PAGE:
10289, rescinding the Treasury's right to issue silver-backed notes.
- Had Kennedy lived and served a second term, imagine the
possibilities. Ending the Vietnam war alone would have been a powerful
- Kennedy's June 14, 1956 Commencement Speech
- Given outdoors on a blistering hot/humid day, he began
expressing "pleasure to join with my fellow alumni in this pilgrimage
to the second home of (my) youth," noting the difference between academia's
purpose to advance knowledge and his own "where the emphasis is somewhat
- "Our political parties, our politicians are interested,
of necessity, in winning popular support - a majority; and only indirectly
truth is the object of our controversy," often sacrificed for political
- The "political profession needs to have its temperature
lowered in the cooling waters of the scholastic pool. We need both the
technical judgment and the disinterested viewpoint of the scholar, to prevent
us from becoming imprisoned by our own slogans. Therefore, it's regrettable
that the gap between the intellectual and the politician seems to be growing."
- No wonder, he added, that politicians are so scorned,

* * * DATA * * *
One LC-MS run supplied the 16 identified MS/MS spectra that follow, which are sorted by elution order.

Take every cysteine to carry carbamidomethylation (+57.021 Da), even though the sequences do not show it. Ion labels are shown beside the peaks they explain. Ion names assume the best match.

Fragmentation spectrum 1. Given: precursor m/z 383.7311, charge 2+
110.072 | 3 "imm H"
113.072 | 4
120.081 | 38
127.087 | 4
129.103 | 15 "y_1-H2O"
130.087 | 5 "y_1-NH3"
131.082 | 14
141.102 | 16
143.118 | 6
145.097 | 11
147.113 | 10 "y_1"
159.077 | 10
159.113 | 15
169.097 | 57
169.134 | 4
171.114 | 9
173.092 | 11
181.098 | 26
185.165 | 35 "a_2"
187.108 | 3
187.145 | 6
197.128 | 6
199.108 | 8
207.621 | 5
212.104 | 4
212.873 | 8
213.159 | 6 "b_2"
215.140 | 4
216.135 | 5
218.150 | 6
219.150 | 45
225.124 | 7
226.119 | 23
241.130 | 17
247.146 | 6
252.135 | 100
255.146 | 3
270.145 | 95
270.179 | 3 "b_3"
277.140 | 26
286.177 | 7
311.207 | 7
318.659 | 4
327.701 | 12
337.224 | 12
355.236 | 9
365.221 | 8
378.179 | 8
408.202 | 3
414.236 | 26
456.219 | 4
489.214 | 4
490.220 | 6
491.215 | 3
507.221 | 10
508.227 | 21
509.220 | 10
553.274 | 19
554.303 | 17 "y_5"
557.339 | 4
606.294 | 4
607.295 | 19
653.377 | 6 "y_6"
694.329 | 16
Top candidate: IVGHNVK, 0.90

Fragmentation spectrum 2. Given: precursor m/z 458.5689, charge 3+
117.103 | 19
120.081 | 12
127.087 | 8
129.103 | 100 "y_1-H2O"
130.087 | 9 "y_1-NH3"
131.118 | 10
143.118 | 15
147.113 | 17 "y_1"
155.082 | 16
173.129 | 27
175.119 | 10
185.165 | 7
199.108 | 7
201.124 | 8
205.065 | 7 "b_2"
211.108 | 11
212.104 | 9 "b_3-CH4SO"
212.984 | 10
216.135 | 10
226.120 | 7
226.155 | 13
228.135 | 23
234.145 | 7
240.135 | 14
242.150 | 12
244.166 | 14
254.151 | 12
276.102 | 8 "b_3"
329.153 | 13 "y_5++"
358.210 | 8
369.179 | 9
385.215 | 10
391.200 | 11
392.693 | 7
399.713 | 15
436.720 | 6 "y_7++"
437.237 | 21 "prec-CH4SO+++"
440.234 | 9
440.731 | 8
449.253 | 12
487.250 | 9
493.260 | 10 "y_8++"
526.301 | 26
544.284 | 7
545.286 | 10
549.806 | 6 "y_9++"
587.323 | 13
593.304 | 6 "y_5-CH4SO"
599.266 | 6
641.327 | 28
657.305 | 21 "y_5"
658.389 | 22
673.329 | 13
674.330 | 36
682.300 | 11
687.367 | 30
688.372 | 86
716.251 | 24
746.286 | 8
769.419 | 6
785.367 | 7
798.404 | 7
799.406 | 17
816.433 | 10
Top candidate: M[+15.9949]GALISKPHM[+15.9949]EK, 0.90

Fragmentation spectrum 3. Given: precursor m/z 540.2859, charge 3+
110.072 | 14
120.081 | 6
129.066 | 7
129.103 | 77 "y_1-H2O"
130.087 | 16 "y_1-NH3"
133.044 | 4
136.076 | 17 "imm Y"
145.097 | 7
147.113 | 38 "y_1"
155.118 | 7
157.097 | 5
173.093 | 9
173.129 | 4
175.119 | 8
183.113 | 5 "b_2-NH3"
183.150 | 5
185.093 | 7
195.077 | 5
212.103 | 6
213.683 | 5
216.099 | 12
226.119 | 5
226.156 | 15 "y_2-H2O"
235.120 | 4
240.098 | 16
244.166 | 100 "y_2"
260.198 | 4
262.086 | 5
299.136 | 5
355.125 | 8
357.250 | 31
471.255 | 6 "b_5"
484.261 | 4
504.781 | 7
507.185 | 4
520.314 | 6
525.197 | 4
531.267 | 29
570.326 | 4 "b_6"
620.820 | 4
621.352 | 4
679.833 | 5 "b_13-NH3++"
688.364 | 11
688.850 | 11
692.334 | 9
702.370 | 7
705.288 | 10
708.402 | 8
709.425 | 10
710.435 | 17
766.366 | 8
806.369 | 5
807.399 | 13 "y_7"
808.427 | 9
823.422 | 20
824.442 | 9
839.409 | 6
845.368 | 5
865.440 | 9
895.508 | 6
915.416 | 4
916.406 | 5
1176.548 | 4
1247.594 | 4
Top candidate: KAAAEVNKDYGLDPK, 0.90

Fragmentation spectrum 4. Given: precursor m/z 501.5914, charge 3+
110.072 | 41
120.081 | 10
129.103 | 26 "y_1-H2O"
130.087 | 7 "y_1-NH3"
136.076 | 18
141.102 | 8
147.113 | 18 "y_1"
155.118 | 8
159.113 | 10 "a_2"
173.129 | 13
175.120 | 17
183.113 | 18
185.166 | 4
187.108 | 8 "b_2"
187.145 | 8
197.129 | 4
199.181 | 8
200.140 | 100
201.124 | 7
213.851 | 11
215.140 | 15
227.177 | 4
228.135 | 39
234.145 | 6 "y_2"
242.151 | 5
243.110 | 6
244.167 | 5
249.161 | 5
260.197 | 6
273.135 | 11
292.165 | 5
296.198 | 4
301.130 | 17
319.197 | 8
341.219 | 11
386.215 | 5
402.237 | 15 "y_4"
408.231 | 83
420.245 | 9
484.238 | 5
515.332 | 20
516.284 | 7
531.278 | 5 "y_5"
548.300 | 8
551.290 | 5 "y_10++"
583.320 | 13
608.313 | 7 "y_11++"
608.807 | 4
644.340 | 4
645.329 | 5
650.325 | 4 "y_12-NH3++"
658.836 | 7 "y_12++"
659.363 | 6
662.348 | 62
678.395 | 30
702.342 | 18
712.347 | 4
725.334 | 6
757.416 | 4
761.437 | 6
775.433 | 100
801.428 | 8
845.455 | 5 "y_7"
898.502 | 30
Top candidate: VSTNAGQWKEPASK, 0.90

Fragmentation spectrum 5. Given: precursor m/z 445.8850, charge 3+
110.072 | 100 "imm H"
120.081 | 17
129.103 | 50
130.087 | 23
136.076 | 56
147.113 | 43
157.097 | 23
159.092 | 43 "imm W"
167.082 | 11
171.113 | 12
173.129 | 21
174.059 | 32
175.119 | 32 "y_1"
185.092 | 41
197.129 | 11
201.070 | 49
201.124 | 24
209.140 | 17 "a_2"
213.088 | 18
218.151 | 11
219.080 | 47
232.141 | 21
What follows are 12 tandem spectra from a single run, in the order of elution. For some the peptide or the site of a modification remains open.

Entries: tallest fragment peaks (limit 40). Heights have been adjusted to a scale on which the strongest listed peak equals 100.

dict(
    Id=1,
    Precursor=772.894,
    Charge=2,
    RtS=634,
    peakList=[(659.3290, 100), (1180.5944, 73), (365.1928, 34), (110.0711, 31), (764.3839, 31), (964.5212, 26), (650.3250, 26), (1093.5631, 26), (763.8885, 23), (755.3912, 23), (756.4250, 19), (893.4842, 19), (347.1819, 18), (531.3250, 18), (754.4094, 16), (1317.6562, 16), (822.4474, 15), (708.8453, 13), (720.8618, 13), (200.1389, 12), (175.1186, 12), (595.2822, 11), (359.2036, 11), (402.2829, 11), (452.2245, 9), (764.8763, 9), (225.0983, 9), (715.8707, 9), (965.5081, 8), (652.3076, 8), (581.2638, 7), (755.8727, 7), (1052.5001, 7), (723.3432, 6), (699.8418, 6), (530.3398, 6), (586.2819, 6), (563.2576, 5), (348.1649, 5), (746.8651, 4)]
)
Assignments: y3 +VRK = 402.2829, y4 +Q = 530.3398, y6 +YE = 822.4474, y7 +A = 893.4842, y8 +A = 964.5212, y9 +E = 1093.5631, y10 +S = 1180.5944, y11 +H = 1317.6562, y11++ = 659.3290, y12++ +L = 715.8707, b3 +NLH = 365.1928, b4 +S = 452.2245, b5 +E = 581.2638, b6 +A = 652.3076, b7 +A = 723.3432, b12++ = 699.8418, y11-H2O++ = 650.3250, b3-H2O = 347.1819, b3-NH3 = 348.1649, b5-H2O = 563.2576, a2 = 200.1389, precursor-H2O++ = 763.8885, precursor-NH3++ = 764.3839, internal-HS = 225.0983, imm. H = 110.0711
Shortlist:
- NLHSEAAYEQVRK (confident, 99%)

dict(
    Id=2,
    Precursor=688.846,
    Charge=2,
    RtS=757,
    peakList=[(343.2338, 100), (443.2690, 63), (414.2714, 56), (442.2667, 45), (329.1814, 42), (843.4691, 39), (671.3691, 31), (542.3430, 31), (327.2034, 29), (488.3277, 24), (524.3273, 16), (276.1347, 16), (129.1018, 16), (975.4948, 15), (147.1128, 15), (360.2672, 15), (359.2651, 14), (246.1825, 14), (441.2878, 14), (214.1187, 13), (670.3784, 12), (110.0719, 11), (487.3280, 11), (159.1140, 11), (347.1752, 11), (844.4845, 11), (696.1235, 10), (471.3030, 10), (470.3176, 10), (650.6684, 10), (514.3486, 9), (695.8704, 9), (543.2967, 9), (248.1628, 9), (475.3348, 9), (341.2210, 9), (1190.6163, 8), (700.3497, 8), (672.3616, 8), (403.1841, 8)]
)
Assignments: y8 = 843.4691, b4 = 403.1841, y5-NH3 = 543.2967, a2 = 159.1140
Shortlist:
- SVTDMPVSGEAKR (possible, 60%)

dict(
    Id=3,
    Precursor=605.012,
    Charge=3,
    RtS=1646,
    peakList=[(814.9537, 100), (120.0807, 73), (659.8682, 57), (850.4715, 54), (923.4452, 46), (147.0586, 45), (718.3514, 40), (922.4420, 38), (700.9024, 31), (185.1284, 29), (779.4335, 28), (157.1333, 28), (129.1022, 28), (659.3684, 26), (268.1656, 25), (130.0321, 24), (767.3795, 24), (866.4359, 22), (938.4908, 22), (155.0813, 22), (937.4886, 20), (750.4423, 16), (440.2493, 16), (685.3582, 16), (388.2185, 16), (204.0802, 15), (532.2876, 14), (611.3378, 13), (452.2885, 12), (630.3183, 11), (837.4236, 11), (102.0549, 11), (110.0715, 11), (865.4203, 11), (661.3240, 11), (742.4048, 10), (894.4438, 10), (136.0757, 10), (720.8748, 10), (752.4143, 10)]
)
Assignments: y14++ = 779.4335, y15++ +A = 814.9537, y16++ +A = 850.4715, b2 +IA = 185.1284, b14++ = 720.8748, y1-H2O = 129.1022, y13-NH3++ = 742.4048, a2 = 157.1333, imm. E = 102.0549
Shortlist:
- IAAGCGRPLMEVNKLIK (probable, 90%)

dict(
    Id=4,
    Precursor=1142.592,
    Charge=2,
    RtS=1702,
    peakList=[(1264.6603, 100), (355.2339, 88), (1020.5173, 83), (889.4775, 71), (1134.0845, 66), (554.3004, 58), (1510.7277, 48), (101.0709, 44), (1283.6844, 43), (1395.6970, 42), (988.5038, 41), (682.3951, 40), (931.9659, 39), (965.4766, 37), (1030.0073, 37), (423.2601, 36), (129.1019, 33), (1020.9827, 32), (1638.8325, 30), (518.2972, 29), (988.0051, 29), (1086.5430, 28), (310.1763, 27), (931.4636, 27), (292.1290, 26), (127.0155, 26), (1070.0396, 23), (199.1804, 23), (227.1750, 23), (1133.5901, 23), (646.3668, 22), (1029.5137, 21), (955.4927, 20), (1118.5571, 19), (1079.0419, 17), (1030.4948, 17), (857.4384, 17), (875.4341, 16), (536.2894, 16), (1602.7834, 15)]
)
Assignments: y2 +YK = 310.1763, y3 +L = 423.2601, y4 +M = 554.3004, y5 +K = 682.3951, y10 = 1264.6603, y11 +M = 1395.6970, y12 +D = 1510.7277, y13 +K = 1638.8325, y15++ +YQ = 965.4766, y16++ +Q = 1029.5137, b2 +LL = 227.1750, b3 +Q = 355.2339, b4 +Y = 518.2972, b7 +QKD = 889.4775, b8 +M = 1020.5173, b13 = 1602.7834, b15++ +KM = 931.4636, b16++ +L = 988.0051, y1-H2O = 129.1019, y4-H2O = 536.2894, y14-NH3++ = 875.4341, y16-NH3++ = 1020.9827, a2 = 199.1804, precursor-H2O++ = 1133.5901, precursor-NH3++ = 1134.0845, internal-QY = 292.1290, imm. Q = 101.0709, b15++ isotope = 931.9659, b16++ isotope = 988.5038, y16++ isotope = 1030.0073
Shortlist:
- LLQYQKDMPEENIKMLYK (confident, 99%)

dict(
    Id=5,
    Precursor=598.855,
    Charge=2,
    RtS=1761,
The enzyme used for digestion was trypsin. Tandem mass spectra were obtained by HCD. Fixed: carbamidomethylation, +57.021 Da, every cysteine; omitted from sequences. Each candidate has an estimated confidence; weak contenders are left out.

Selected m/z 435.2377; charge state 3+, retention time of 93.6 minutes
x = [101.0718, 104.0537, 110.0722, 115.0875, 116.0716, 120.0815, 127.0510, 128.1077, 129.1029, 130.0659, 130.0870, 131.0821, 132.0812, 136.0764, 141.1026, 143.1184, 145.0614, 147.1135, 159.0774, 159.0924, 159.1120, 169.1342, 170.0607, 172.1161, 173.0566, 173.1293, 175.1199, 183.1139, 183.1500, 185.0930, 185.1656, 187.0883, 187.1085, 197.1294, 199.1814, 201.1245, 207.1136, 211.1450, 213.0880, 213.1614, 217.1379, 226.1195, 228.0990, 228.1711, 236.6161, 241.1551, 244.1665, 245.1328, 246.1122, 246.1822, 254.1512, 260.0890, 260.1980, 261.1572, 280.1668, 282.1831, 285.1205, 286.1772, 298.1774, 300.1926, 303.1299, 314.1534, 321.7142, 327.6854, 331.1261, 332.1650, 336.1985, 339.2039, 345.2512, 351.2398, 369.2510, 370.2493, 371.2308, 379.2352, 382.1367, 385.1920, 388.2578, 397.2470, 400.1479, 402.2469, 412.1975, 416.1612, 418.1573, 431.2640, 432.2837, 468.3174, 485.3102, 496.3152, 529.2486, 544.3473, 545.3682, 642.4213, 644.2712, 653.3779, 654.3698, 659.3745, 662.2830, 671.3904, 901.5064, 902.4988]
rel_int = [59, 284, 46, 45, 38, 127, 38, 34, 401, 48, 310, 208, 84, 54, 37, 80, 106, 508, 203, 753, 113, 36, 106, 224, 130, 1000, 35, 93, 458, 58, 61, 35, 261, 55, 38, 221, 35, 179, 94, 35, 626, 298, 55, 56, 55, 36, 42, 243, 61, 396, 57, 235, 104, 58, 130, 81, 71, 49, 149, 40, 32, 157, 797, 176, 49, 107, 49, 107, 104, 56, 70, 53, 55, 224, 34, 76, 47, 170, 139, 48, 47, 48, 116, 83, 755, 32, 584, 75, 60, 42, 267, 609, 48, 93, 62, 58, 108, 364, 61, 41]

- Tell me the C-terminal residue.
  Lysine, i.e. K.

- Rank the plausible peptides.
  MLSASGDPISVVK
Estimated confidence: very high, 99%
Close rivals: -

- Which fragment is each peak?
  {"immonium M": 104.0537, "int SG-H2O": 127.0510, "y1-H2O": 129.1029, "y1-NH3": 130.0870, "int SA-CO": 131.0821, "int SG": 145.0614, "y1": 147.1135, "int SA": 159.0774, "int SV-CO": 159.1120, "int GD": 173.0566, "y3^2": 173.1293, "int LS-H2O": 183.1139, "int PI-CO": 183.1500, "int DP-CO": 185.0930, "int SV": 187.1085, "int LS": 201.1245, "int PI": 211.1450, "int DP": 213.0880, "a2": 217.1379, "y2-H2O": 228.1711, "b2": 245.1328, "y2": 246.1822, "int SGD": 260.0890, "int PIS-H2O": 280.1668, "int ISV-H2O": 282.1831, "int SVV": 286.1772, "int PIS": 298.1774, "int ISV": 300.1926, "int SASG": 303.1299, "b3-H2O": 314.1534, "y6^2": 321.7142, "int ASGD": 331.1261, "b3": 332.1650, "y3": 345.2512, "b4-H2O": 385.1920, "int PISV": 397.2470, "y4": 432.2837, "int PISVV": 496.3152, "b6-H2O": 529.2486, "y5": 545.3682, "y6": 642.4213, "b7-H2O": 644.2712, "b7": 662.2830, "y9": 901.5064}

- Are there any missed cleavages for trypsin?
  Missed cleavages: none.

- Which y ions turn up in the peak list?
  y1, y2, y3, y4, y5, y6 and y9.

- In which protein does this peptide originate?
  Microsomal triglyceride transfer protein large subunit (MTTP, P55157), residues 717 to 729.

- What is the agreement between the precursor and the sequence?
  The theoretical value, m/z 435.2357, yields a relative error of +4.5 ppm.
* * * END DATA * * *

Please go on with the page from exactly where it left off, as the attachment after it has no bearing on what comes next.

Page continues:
quoting James Russell Lowell's mid-19th century satiric attack on Caleb
Cushing, a celebrated Attorney General and congressional member, calling
him "true to one party, that is himself." It's as true today
- Kennedy's entire talk was full of scholarly references
and quotes, including Lord Melbourne to a youthful historian Thomas Macauley
about the differences between scholars and politicians. Another from philosopher
Sidney Hook, saying "Many intellectuals would rather die than agree
with the majority, even on the rare occasions when the majority is right."
- Yet he reminded the audience that today's politicians
and intellectual climate have a common ancestry, America's early leaders,
also distinguished for their writing and intellect, including Jefferson,
Madison, Hamilton, Franklin, and John Adams among others.
- "Books were their tools, not their enemies. Locke,
Milton, Sydney, Montesquieu, Coke, and Bollingbroke were among those widely
read in political circles and frequently quoted in political pamphlets.
Our political leaders traded in the free commerce of ideas with lasting
results both here and abroad."
- A contemporary of Jefferson called him "A gentleman
of 32, who could calculate an eclipse, survey an estate, tie an artery,
plan an edifice, try a cause, break a horse, dance a minuet, and play the
violin." He was also a statesman and third US president.
- "Daniel Webster could throw thunderbolts at Hayne
on the Senate floor and then stroll a few steps down the corridor and dominate
the Supreme Court as the foremost lawyer of his time. John Quincy Adams,
after being summarily dismissed from the Senate for a notable display of
independence, could become Boylston professor of rhetoric and oratory at
Harvard and then become a great Secretary of State" as well as president.
- "The link between the American scholar and American